Now I’m The IT Guy

snapshot_000DC5D4C863_20150221162928When I started my studio project I had no idea I’d become “the IT guy.” Everything is digital. Nothing is analog… except me.

The good news is I like this stuff, but this is way deeper in than I’ve ever been. I’ve got servers and a bunch of other single purpose computers, like my switcher and the modem that allows me to send HD video over the Internet.

Nearly every device is sharing with every other device. Files need to be available no matter where I am or they are.

I poked holes in my firewall and forwarded ports to allow the outside world to communicate directly with some of my gear. It’s not without danger. Miscreants are robotically probing for weaknesses in systems like mine 24/7.

In the analog days video and audio were like water flowing through pipes. You could cut the pipe at any point and split it or meter it.

Not today.

The flow is more orderly and intensely complex. Data doesn’t flow, it’s routed. As you might imagine, 1080i video consumes lots of data. Every hour my studio is feeding it sends around 5Gb of data.

Packets are flying through my network at breakneck speed, but it’s still the bottleneck of my system… of most complex networks. Optimization is everything. I’m working with vendors’ experts who know their systems to tweak every last bit of performance.

This isn’t a never ending project, is it?

Here Comes The Gear For My Studio

The only real difference is I’m running everything. No director. No cameraperson. No audio operator.


I start in Palm Springs Thursday. My home studio goes live in a few weeks. Right now it’s still a garage! Lots of work to be done.

Boxes are starting to arrive. Think of this as a giant jigsaw puzzle. I know what the finished project needs to do. Now I pray the pieces are the right ones in both fit and function.

IMAG2014-w1920-h1400The garage will be a real TV studio, 21st Century style. There will be a control room, though it won’t be bigger than a breadbox. It’s actually a Tricaster Mini, a special purpose PC designed to process video. The show gets ‘stacked’ beforehand, then I sequence it while on-the-air.

Weather maps will still be produced at the TV station, sent to me via FTP, stored in a server and played back live. Phew!

behr sparkling apple green for chroma keyThe wall separating the garage and kitchen will be painted Behr Sparkling Apple. That’s the Internet consensus for chroma key green.

Chroma key is a process in which one color (Sparkling Apple) is removed and replaced digitally by weather maps and graphics. When I’m on TV I stand in front of a green wall and point at maps that aren’t there. I see them in a few off-camera monitors.

It will be exactly the same process in my studio. The only real difference is I’m running everything. No director. No cameraperson. No audio operator.

The video gets back to the station via a Dejero VSET encoder. Stations use similar methods for ‘backpack’ liveshots. While testing, my video made the trip to Palm Springs in under a second.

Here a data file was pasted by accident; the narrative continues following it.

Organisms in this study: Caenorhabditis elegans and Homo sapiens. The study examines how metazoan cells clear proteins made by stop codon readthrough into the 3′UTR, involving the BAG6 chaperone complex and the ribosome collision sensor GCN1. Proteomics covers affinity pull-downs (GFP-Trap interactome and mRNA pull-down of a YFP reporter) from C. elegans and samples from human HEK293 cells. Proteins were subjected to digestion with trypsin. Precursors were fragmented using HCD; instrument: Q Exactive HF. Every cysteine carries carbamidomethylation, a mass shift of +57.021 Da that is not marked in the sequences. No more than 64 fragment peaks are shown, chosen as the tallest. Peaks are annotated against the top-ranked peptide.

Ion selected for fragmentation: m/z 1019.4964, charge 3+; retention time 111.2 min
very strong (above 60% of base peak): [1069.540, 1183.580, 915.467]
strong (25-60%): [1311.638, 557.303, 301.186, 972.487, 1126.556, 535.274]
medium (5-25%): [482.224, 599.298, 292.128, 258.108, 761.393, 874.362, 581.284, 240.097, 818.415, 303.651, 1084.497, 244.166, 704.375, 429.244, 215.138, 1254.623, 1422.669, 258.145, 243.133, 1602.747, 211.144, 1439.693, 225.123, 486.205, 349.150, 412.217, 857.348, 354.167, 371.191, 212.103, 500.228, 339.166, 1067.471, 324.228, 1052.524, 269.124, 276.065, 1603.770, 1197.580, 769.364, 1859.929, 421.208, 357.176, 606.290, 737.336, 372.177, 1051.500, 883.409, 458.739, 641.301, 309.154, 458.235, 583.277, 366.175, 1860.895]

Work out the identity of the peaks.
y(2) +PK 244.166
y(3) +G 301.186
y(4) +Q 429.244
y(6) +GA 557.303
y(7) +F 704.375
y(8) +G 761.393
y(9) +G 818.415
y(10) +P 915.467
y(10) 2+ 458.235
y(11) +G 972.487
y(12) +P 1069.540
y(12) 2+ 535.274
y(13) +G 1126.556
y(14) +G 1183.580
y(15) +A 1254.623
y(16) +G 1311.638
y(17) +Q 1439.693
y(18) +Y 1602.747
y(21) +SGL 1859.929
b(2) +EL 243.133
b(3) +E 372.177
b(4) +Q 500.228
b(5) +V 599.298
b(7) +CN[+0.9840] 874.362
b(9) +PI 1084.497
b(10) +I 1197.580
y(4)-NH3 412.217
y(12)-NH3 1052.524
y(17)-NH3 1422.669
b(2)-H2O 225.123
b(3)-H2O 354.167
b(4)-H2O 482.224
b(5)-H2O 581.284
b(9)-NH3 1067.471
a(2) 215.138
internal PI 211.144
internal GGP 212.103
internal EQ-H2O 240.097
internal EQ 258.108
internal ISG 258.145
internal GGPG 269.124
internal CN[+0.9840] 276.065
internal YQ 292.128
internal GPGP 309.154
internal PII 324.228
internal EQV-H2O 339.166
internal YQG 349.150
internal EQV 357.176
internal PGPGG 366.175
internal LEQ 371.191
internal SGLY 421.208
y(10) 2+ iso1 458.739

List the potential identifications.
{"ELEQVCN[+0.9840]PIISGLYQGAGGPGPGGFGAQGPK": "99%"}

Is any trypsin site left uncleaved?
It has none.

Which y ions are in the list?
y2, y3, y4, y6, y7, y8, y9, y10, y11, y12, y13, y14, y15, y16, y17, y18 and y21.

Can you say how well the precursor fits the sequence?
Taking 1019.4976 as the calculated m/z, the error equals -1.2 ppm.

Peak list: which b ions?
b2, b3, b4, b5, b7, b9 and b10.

Those are the major pieces. There’s also the peripheral stuff–microphones, lights, tripods, monitors, converters and on and on and on.

The station is letting me take a surplus cubicle off their hands, allowing me to isolate any noise from all the gear and providing me with an office.

This is all the more interesting because it allows me to send this live, high quality video anywhere at virtually no additional cost. To other TV stations? Maybe a news website? Who knows?

I’m the general contractor. I’d better not forget anything.

The Job My Computer Was Built For


Back in Connecticut my friend Peter Sachs has become infatuated with a utility quadcopter. It has an onboard camera. Really cool video (see below).

He’s in on the ground floor.

I though the video was a little shaky, so I asked him send it to me.

Here’s the power of the net. He sent me this high quality, full HD video in just a few minutes. That’s when my computer took over.

This PC was built specifically to edit video. It has a fast and powerful CPU with a video card chosen to make it even speedier.

I fired up Premier, Adobe’s video editor and dragged in Peter’s video. A couple of clicks later I’d installed a filter which dampened movement. Very math intensive. It worked in the background as I moved on.

On a separate channel I brought in the original video. Diagonal wipe. Font. Render. Lather. Rinse.

I sat back like the chief engineer on a large ship. My feet were up on the desk. On screen graphs showed my CPU working at 100% on all four cores. 11.5Gb of RAM, the max I allow for Premier, was fully in use.

You should be awed by this technology. I am awed by it. Video production has been democratized. Anyone who wants to make video can make video. The cost barrier has been shattered.

In the late 80s Channel 8 put in a room that could do most of what I’m doing today, but in standard def and on video tape. It cost hundreds of thousands of dollars. This setup is a hundredth the price with the ability to render work at today’s professional standards.

It’s just crazy. My career in TV started as film was moving out. Tape beat film for ease, but today’s technology blows away everything that came before.

Don’t be confused. I can’t edit like a professional editor. I don’t have the chops. The equipment itself only takes you so far.

I’d like to get more involved with video production. I’m fully equipped.